Dr. Professor Neal Portenza’s Catchy Show Title
Dr. Professor Neal Portenza @ Tuxedo Cat – Mayall Room
8:30pm, Sat 28 Feb 2015
It’s best to say that I was perplexed during my prior Portenza encounter, but – on the occasions that I’d seen him (and Josh Ladgrove, his “normal” personae) at various TuxCat events) – I’d since developed a real affection for the character… and I figured that his bizarre clowning and audience interaction would be another good bit of Fringe exposure for my Significant Other.
Of course, I’d failed to take into account that this was Clipsal Weekend… and, as such, the general rabble of people in the city this Saturday night was heavily skewed in the “pissed bogan” demographic, and some even managed to find TuxCat (though, thankfully, they had a “no race shirts” policy in place). And four fucking morons wound up in the audience for this performance.
But that wasn’t evident at first. We’d entered the Mayall Room to be greeted by Maria, Neal’s grandmother, whose high-pitched voice and heavy accent left many wondering whether she was actually speaking english as she queried the audience. Many quizzical looks were passed around; just by the door, a group of men started talking amongst themselves: “Is this guy alright? I think he’s fucking mental.”
Neal whips off the headscarf that signifies Maria, and engages in a bit of Neal-ish banter with the audience: he’s silly, he’s abrupt, and he’s pointed. The chatter by the door continues; I look around and see four heavy-set men, all double-fisting their drinks, in conversation.
Josh drops out of character and asks if everything’s OK; the men try to come up with a witty riposte, but their words are heavy and slurred. Josh points out that this is a weird comedy show, and maybe that’s not going to be their sort of thing? They’re sullen in response. One final check, and Neal is back.
But the men keep talking, and it’s obvious that the murmurs are annoying the audience – and Josh. He offers them their money back if they want to leave; three of the men sink back into their seat, but one – who proudly announces himself as Osama – starts backchatting.
And things go south very quickly.
It becomes a sad battle of the sodden witless versus the match-fit razor-sharp wit; Osama is hopelessly outclassed, but too drunk to realise the battle he’s losing, so it’s not long before there’s threats of violence. Nathan the tech pipes up to try and diffuse the situation. Claims and counter-claims, chest-beating machismo, and an awful tension builds in the room before a tenuous cease-fire is reluctantly agreed to.
There was more of the show – Stavros turns up and goads Osama and Friends, there’s a rubber chicken singalong, and – for the finale – selected members of the audience were invited to thwack plungers on Neal’s chest before the audience played a game of glow-stick coits.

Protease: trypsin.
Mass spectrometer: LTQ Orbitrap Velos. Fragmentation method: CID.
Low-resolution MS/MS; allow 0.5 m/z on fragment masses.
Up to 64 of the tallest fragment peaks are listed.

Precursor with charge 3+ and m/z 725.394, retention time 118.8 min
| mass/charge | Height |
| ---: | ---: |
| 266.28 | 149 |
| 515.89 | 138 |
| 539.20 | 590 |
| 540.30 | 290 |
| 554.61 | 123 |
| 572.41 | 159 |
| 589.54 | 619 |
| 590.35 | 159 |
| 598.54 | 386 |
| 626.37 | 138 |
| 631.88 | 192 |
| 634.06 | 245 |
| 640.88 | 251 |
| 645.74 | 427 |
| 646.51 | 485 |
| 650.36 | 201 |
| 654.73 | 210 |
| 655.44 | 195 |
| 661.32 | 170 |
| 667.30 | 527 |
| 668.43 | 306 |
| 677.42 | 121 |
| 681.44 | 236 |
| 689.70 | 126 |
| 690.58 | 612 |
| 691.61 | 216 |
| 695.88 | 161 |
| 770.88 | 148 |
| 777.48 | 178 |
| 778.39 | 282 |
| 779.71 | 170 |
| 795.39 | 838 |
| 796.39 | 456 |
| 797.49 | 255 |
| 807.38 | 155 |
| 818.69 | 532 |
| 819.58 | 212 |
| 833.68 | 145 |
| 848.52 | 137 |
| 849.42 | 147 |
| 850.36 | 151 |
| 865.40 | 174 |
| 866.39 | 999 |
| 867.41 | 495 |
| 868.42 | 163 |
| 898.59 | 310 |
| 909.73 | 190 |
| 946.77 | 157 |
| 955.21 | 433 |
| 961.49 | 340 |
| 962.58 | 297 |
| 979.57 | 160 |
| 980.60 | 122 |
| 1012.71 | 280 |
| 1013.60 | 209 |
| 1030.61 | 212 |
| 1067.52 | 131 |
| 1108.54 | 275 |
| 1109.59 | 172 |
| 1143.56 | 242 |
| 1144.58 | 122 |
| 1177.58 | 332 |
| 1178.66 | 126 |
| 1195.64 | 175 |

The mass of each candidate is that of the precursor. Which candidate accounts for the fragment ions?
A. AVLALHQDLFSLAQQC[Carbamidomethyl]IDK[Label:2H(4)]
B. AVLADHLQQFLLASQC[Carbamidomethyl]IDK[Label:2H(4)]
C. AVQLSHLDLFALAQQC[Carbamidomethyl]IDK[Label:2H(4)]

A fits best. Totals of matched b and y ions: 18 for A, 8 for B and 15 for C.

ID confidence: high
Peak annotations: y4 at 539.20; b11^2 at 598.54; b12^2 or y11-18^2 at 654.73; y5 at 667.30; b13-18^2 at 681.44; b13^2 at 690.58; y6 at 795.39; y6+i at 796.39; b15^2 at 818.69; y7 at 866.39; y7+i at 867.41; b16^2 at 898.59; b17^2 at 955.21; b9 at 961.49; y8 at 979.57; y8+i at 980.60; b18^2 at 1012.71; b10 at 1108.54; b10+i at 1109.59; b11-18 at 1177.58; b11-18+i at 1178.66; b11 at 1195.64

But, to be honest, the air never cleared from the altercation in the middle of the show; the laughs were there, but they were tempered, measured.
Ladgrove apologised profusely during the show, and even offered everyone (apart from Osama and his three meathead buddies) free tickets to see Portenza again. I laughed it off – as uncomfortable as the show was because of their presence, it was still part of the Fringe experience for me – by my Signifiant Other was furious at their mangling of the show. “You should take him up on seeing it again,” she said to me; I’d already resolved to do just that.
8:30pm, Sat 14 Mar 2015
Josh caught me at the door as I flashed my ticket – “You didn’t have to pay again,” he said, but I just laughed him off. That’s not how my Fringe-going works: if you’re putting on a show and asking for money, you’ll get money.
The audience this evening was almost the polar opposite of the first show: there were (at least) four kids in the audience, which took Neal by surprise (Josh dropped character to check if their parents were okay with the likely profanity and adult themes). Sure, the fourteen year old girl in the front row was brave, as was the seventeen year old boy (who wound up helping Neal and family onstage a bit), but the nine and twelve year old that sat with their parents were in for a weird, abstract ride.
Much of the material from that first show was still here – Stavros the doof-doof loving Greek and Maria still showed up, but so did Vanessa, the ultra-patriotic young girl singing for her country. We got to singalong again with the rubber chickens, play glow-stick coits (after I nearly broke Josh’s ribs trying to attach the first plunger), and there was some leaf-blower weirdness. Nathan the tech came in for some stick, and I even got explicitly called out as the Festival Freak, which was nice.
It’s not really amazing that the show was much more enjoyable without a bunch of drunk fuckwits trampling over the enjoyment of others; but it was pretty amazing just how much more fun it was. With an audience that spanned many decades, everyone laughed themselves silly at this weird, abstract, physical performance… and I was convinced that Dr. Professor Neal Portenza is a clown of the very highest order.